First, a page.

pthread_mutex_lock(&prep_mutex);

    printf("Thread %zu of %zu has started.\n", id + 1, thread_count);
    fflush(stdout);

    prep_count++;
    pthread_cond_signal(&prep_cond);
    pthread_mutex_unlock(&prep_mutex);

    /* Block until actual work can start. */
    pthread_mutex_lock(&thread_mutex);
    ...

When creating the thread pool, the creator holds both mutexes. When it is ready to let the threads start the prep work, it releases the prep_mutex, waiting on the prep_cond until sufficient number of threads have completed preparatory work (prep_count is high enough). Then, it releases the thread_mutex.

int start_threads(size_t max_count)
{
    pthread_t       thread_id[max_count];
    pid_t           linux_tid[max_count];
    pthread_attr_t  attrs;
    int             err = 0;

    /* Assume no threads currently running */
    prep_count = thread_count = 0;

    /* Shrink stack size; the default is too large. */
    pthread_attr_init(&attrs);
    pthread_attr_setstacksize(&attrs, 2*PTHREAD_STACK_MIN);

    /* Grab the mutexes, so the threads will block initially. */
    pthread_mutex_lock(&prep_mutex);
    pthread_mutex_lock(&thread_mutex);

    while (thread_count < max_count) {
        linux_tid[thread_count] = thread_count;
        err = pthread_create(thread_id + thread_count, &attrs,
                             thread_function, linux_tid + thread_count);
        if (err)
            break;

        thread_count++;
    }

    /* Attributes are no longer needed. */
    pthread_attr_destroy(&attrs);

    /* No threads created at all? */
    if (thread_count < 1) {
        pthread_mutex_unlock(&prep_mutex);
        pthread_mutex_unlock(&thread_mutex);
        /* Return failure. */
        return err;
    }

    /* All threads have now been created; let them do prep work. */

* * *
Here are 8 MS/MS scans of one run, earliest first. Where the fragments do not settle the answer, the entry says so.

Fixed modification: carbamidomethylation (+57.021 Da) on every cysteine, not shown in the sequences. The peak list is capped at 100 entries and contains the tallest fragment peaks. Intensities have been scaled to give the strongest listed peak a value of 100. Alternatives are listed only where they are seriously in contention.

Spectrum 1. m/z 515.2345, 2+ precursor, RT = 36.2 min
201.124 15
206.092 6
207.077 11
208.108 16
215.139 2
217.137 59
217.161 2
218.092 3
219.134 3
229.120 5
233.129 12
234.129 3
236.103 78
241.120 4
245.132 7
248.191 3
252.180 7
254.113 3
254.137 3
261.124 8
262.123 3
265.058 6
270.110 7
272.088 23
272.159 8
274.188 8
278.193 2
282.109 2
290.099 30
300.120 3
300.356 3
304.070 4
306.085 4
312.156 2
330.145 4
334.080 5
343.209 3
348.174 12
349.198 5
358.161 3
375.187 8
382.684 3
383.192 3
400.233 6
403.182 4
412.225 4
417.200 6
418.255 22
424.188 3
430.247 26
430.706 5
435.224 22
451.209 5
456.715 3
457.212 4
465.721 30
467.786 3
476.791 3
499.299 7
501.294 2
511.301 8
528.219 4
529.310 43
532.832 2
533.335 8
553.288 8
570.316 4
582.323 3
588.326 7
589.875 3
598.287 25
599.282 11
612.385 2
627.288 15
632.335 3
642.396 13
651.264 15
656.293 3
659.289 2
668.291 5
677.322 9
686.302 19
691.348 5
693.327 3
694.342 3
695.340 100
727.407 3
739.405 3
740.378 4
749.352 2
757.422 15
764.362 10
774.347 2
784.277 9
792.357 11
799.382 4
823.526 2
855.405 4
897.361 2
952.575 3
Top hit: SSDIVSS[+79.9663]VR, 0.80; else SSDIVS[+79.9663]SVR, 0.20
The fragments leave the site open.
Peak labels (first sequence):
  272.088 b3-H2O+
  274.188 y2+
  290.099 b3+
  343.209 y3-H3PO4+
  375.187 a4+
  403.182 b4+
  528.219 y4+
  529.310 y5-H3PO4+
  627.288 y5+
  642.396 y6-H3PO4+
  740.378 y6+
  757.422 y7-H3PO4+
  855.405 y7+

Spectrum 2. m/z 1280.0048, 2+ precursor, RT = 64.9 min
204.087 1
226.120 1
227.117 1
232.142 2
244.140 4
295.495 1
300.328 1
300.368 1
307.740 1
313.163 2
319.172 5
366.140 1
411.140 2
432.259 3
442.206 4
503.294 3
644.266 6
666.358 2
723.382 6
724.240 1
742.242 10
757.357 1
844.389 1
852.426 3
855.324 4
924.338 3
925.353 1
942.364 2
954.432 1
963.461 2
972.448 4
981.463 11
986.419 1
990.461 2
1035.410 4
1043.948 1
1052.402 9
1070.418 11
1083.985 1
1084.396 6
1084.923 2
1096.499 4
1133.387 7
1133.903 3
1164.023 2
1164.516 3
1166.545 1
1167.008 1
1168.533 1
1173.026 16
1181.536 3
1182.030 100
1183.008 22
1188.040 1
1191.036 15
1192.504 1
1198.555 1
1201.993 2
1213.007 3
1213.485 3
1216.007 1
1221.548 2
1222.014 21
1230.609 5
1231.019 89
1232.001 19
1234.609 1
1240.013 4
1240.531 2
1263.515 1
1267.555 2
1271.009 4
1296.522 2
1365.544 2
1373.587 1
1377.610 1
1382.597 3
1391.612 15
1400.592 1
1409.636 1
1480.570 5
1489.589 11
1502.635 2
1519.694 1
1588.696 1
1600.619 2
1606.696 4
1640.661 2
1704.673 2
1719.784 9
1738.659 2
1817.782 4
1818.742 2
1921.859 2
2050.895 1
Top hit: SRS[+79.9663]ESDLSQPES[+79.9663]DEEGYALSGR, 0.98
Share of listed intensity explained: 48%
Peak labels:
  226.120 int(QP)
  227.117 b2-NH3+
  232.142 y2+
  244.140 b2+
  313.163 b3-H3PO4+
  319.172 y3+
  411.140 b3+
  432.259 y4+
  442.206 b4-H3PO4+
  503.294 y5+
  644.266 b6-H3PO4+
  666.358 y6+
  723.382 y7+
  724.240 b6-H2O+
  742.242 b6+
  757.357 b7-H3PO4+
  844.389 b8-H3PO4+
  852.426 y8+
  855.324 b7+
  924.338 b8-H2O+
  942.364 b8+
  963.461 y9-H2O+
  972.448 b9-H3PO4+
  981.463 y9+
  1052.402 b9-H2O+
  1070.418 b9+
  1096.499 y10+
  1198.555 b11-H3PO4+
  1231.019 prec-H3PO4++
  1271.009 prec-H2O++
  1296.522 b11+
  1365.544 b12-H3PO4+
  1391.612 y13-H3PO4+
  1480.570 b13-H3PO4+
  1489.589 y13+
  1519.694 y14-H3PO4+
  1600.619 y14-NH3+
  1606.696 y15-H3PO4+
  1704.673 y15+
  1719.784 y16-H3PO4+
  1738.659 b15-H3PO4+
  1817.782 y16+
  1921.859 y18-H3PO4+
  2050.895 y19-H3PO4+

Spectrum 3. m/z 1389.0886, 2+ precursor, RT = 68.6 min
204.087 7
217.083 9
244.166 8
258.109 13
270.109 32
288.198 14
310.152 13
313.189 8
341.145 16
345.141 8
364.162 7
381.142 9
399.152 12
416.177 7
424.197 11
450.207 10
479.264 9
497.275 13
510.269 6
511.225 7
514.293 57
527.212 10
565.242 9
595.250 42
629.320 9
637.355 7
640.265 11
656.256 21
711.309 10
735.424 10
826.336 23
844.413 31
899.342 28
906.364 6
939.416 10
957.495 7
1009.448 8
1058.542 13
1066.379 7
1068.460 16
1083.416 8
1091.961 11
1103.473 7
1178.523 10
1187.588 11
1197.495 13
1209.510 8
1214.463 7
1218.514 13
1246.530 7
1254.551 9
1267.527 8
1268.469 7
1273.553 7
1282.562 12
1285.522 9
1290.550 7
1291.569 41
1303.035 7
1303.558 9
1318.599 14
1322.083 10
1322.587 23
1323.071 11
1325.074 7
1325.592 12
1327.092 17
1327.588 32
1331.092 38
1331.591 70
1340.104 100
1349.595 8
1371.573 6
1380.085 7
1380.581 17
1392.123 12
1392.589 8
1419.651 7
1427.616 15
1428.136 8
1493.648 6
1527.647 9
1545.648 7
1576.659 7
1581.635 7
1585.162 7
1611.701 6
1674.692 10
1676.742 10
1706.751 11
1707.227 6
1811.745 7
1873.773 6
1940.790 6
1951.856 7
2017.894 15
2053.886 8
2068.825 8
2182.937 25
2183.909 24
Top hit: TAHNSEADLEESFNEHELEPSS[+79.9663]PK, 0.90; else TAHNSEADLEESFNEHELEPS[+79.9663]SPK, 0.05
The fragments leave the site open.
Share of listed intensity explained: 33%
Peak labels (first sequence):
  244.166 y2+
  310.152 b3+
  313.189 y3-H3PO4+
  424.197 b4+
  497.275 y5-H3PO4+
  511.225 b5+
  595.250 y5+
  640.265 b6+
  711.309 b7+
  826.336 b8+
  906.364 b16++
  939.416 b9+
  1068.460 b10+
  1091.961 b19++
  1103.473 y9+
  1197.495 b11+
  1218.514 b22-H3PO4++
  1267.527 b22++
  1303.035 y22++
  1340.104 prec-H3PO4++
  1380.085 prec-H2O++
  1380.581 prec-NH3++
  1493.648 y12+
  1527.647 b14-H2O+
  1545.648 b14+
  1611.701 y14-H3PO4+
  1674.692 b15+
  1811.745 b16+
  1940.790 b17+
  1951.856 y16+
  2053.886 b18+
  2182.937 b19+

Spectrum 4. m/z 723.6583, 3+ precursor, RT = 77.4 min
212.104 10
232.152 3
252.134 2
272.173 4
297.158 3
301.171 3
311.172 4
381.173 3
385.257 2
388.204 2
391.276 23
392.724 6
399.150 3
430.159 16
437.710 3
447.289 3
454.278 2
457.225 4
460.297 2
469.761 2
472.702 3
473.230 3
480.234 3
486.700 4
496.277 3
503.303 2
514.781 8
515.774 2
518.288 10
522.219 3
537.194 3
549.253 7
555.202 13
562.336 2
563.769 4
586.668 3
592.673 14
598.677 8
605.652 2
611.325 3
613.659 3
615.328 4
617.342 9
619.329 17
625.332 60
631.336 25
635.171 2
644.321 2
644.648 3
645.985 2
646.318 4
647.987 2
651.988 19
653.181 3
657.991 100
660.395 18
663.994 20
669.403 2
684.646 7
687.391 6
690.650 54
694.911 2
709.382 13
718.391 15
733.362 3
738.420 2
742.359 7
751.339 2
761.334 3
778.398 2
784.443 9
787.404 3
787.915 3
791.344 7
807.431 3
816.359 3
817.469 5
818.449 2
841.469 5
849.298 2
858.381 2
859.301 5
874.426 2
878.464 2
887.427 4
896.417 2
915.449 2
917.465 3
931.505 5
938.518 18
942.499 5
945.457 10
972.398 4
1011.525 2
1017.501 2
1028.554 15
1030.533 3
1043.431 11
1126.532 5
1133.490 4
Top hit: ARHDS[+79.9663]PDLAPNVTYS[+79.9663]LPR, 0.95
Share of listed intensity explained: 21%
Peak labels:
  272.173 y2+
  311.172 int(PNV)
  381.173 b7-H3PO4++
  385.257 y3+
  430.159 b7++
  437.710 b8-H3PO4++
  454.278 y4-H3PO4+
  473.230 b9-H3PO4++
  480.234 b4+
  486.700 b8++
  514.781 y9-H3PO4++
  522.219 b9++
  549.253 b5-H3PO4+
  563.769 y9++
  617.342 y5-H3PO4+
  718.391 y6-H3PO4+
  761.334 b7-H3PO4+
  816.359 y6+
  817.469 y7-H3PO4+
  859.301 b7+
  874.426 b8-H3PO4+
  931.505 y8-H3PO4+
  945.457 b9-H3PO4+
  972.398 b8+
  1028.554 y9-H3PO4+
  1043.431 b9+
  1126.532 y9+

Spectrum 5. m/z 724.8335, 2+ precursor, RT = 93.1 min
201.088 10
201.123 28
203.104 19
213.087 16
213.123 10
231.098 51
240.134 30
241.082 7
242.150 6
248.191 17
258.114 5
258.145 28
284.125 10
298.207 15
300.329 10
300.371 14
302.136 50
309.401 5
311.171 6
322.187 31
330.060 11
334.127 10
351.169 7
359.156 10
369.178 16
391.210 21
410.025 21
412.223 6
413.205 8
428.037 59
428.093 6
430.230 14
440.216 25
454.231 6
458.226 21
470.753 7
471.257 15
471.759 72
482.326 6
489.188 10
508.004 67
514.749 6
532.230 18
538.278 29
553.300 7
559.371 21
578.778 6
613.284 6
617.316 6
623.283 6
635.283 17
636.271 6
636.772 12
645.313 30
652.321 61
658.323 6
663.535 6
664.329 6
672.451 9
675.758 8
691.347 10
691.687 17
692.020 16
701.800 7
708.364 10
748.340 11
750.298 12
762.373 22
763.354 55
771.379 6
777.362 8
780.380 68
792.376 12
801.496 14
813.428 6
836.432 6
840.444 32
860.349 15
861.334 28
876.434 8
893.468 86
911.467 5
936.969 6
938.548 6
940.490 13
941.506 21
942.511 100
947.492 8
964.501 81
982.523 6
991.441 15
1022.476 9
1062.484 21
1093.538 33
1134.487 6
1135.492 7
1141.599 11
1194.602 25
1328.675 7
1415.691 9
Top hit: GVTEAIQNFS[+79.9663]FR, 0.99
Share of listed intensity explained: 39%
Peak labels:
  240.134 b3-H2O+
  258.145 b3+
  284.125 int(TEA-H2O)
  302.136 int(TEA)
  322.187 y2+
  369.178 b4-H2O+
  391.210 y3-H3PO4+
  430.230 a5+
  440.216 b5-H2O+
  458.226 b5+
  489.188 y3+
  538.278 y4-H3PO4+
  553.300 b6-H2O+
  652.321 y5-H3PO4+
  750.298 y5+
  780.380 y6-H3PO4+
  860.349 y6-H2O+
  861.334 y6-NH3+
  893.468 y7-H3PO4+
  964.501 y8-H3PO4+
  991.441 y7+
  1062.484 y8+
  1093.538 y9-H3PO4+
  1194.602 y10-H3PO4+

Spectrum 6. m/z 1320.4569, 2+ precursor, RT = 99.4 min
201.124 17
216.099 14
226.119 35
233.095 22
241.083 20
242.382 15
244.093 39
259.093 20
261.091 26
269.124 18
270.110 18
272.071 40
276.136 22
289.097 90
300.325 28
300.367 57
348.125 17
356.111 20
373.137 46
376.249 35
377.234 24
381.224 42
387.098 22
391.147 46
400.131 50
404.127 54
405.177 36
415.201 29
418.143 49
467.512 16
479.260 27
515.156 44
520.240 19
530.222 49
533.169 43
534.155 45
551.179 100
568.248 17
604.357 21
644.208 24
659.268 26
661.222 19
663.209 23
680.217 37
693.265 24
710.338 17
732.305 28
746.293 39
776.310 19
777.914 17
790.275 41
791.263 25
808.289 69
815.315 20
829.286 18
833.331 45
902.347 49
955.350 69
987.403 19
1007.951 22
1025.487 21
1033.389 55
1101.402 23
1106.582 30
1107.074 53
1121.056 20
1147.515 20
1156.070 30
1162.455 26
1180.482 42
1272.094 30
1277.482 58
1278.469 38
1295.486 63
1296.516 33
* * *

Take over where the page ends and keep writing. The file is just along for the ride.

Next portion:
while (prep_count < thread_count) {
        pthread_cond_wait(&prep_cond, &prep_mutex);
    }
    pthread_mutex_unlock(&prep_mutex);

    /* All threads have finished their prep work; start working. */
    pthread_mutex_unlock(&thread_mutex);

    ...

The above creates up to max_num threads, with their pthread IDs in thread_id[], and their Linux tids in linux_tid[].

When the thread starts, it gets a pointer to the location to store the Linux tid to. Initially, that contains the index of the thread ("thread number", starting at 0), so thread_function grabs that as num, obtains the Linux tid as tid, and stores it to the location given as a parameter. This way, both the original thread and the created thread know the index (num), pthread ID (thread_id[], pthread_self()), and Linux tid (linux_tid[] and tid).

Note how the arrays are dereferenced in the pthread_create() call. If array is an array, and index is an index to it, then &(array[index]) == array + index.

Above, the start_threads() function does not assume it can start all max_num threads. It does return with nonzero errno number if it cannot create any, but if it can create at least one thread, as soon as the threads can grab prep_mutex, the thread_count will reflect the correct number of threads in their gang. (There is no reason to fail just because you were only able to create 53 worker threads instead of 54, say.)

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source: stackoverflow.com